Clinical efficacy of neurosurgical motor cortex stimulation (MCS) has been reported in ~50% of patients with drug-resistant neuropathic pain, and repetitive magnetic cortical stimulation (rTMS) is considered a predictor of MCS effect. We assessed the long-term pain relief (2 to 9 years) after epidural MCS and its pre-operative prediction by rTMS. The results provide the longest follow-up of MCS so far; they indicate that half of the patients may retain a significant benefit after 2–9 years of MCS, and that this effect can be reasonably predicted by preoperative rTMS (André-Obadia et al, Pain Physician, 2014, Pommier et al, J Neurosurg, 2018).
Axis 3.2. Mechanisms of motor cortex stimulation: Human and animal models
Single unit recordings during MCS in cats. Our group was pioneer in proposing mechanistic models of MCS action based on human PET-scan studies. An essential step of these models was a cortico-thalamic initial activation. In collaboration with Sandra Kobaiter and Joseph Maarrawi (Pain, 2018), we investigated the effects of MCS on single-unit activities of the thalamic VPL nucleus in cats.
Somatotopic or not? Relations between cortical stimulation and pain localization.
The inﬂuence of somatotopic matching between pain topography and cortical stimulation sites might differ in rTMS and MCS and remains controversial. André-Obadia et al (Eur J Pain, 2017) found that rTMS over the hand motor area was significantly superior to face rTMS, and this whatever the localisation of the pain.
Axis 3.3. Cortical stimulation for pain relief: the insular connection
About 50% of patients fail to respond with adequate pain relief to motor cortex stimulation. This has led to the quest of new targets, one of the best candidates being the posterior insula. In collaboration with the Federal University of Sao Paulo (Brazil) we have developed new procedures for insular neuromodulation, tested in animal models, and being now translated into clinical practice.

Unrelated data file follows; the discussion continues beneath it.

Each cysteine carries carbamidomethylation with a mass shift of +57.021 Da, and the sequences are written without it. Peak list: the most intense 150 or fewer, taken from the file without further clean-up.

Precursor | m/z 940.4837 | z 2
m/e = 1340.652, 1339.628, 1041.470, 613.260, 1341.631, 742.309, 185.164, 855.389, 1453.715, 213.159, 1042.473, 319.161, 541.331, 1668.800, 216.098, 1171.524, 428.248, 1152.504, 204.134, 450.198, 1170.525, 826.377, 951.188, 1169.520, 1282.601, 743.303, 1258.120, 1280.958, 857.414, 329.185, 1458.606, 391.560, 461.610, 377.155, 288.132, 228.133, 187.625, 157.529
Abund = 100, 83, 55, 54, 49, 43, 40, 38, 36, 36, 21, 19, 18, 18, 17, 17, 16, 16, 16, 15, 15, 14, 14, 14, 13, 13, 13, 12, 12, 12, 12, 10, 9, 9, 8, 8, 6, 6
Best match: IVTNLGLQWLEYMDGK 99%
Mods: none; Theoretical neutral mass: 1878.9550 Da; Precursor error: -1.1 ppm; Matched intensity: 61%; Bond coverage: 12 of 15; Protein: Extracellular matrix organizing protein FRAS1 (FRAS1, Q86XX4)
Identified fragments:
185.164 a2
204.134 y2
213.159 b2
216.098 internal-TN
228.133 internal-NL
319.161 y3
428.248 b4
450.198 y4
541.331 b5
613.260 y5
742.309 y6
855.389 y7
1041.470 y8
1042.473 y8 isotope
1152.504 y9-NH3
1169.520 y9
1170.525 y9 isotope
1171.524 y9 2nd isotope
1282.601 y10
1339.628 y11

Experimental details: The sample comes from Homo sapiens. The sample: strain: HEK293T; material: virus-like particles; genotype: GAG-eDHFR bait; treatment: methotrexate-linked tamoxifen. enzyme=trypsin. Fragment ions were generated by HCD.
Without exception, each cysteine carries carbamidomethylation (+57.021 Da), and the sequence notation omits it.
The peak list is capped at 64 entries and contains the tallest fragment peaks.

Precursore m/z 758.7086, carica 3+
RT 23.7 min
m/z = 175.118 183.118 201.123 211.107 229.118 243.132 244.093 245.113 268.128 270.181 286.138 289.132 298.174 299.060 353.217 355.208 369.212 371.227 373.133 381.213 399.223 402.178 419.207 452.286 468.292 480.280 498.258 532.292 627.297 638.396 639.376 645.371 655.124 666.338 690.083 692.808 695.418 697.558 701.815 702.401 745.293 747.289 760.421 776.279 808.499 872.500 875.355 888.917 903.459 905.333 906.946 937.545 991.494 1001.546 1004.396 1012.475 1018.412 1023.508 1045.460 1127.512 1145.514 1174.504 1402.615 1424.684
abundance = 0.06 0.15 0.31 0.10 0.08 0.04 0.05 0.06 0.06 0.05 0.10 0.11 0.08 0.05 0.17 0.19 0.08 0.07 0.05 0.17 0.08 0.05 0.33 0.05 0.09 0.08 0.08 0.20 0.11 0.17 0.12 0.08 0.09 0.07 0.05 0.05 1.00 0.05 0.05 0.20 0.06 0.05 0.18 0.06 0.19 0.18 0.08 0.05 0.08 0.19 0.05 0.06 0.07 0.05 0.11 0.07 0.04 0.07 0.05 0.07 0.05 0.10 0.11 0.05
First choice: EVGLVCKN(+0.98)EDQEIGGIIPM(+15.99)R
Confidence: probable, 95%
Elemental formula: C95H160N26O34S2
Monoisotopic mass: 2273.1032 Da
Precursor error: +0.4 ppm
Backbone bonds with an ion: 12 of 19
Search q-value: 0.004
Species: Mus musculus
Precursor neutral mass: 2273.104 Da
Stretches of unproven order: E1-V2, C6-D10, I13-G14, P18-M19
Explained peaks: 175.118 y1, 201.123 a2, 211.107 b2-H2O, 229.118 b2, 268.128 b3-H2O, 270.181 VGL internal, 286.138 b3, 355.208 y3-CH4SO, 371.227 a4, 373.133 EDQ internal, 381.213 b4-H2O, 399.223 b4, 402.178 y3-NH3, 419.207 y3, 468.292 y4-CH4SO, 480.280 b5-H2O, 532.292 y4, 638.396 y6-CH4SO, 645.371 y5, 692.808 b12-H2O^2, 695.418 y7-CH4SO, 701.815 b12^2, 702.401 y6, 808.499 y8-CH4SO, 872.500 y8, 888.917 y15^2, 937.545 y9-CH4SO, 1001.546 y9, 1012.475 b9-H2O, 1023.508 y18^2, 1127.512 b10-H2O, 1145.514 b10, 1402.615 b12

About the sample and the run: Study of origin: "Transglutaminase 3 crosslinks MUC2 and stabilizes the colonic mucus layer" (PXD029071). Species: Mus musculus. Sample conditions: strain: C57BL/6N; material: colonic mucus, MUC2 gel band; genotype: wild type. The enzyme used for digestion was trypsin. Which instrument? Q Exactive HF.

Targeting the insular cortex for pain relief: animal models and clinical translation
The behavioural effects of electrical stimulation of the posterior insular cortex were tested in an experimental rat model of peripheral neuropathy (Dimov et al, Behav Brain Res, 2018) reinforced the potential interest of insular stimulation in neuropathic pain, via modulation of opioid /cannabinoid systems.
We collaborated with Daniel Ciampi de Andrade (University of Sao Paulo) in a clinical trial using non-invasive stimulation of the posterior insula in 98 patients with central drug-resistant neuropathic pain. After 12 weeks of stimulation, although insular stimulation did increase heat pain thresholds in patients, it failed to modify significantly clinical pain or pain interference with daily life (Galhardoni et al, Neurology, 2019).